Some Random Thoughts on Preaching (1)

These are going to be some random thoughts on preaching. Please don’t think I’m holding myself out to be an expert or a model; these are things I struggle with and am trying to think through. A friend of mine, who does church planter assessment, told me that when they ask aspiring church planters to grade themselves from 1-5 on various aspects of their lives, when it comes to preaching no one ever gives themselves less than a 4. On the other hand, I’ve got no interest in a fake, reformed spirituality about my preaching: ‘Aren’t I terrible?’.  We need to be able to step back and look at our preaching in the hope that we can improve. These are broad brush strokes and may even be contradictory but here goes…….
1. If you’re heart isn’t burning, neither will your listeners’ be – Do you believe what you are about to preach is the very living Word of God? Are you excited about what you are going to teach? The truth is, if you’re not excited, neither are your hearers going to be. It’s going to look different in different personalities but I sometimes find myself listening to preaching thinking, ‘Does the man preaching think this really matters?’ We can’t all be John Piper, in fact, there are few things worse than people who try to be (well, maybe those who try to be Tim Keller) but there must be a conviction that this matters and it matters to me and I want to tell you why it matters. Without that conviction I’m not sure we should be preaching at all.
2. Conference Preaching isn’t the same as week by week preaching – It may be different in America, where the same 8 people speak at each other’s conferences, but ordinarily in the UK if someone is asked to speak at a conference, they work very hard at it. Let’s face it, the sermon has probably been preached a number of times, in different contexts. Introductions and illustrations have been honed, we’ve read every commentary we can get our hands on, parts of the sermon that didn’t work 3rd time around have been reworked. Everyone pretends this isn’t the case but who are we kidding? The sermons at conferences are a bit longer and certainly more polished. I would even argue there is a type of conference speaker who has a kind of commanding presence up front. This cannot be our model for preaching regularly to the same people. The slickness of conference preaching should be in a completely different genre than the week by week exposition for a church. Preaching at its simplest level is getting people to keep going as Christians for another week. On the over used meal illustration, conference sermons are often 5 course, over the top dinners when week by week preaching is your Tuesday night lasagne. You probably won’t remember it in two days time but it gets you through to the next meal. We need to stop trying to be the next big name. I want to argue that the best preachers are those who are doing it every week. There’s a reality in the work of ministry that those who are away from the coal face easily forget. Every preacher has models and we need to make it men who are doing the hard yards week by week of preaching to their congregation.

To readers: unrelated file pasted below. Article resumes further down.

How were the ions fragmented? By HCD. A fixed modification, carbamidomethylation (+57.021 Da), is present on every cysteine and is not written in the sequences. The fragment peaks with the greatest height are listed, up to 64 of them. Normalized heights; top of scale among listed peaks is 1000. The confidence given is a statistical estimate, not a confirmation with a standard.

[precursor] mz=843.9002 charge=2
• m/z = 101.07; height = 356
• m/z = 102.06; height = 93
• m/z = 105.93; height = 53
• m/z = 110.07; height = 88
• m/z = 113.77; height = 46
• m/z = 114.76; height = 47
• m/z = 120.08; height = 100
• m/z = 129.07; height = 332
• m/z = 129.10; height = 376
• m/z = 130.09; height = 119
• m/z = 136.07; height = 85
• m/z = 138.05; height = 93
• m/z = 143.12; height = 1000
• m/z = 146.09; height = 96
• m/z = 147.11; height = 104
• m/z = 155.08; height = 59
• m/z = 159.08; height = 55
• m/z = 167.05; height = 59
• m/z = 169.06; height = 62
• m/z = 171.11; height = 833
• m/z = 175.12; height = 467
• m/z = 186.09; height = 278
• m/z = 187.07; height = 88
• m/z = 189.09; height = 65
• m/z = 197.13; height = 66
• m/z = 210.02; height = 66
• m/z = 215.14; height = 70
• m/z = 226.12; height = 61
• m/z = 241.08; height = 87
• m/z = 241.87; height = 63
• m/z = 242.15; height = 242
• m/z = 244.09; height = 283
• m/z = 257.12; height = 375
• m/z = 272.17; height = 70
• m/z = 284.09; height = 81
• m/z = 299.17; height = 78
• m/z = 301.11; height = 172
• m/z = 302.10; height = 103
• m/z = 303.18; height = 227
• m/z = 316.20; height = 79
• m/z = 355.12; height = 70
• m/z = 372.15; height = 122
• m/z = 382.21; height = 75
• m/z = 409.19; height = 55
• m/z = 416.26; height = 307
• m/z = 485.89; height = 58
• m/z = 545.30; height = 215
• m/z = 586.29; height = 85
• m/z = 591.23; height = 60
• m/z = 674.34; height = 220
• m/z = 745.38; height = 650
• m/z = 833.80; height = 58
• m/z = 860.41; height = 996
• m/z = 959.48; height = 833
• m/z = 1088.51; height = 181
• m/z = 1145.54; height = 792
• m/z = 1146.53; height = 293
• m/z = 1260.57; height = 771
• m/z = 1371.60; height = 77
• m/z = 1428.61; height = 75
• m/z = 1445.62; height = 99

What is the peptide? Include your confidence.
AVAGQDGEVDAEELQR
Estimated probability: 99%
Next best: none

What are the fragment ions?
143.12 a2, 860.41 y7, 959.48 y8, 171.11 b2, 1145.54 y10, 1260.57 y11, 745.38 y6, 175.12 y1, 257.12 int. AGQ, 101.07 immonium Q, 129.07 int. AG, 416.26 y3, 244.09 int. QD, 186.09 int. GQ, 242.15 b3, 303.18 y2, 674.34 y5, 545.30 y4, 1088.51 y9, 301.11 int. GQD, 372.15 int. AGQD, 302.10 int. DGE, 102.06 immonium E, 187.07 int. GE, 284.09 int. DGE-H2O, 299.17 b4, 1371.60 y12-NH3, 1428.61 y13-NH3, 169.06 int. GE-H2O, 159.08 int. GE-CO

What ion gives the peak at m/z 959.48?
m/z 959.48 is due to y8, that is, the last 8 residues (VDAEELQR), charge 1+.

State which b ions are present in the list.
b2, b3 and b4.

3. We don’t have to teach everything in the passage – Most preachers I know take larger sections, a paragraph ordinarily, but sometimes, in Old Testament narrative, it can be chapters, even 2-3 chapters. Preaching on single verses is a neglected skill and does happen evangelistically but probably isn’t used enough. When taking the larger chunks my view is that preaching is not a comprehension exercise where we make sure that we’ve not missed any points in the passage. The aim mustn’t be just to transfer information from my notes into your notes. In our preaching we need to distil what we see as the main teaching point of the passage which by its necessity means that there will be things in the passage we don’t talk about and that is OK. Not every New Testament connection, cross reference, theological insight you’ve gleaned needs to be shared. Give us your one big point, what’s the issue that is burning in your heart from the passage? Most of our sermons have too much information and probably not enough application. Very few preachers I know can regularly preach effectively taking a whole chapter or two chapters. The work of distilling and shedding that which is unnecessary in sermons is time consuming and we need to be more brutal in getting rid of good thoughts and helpful material which is not essential to the sermon.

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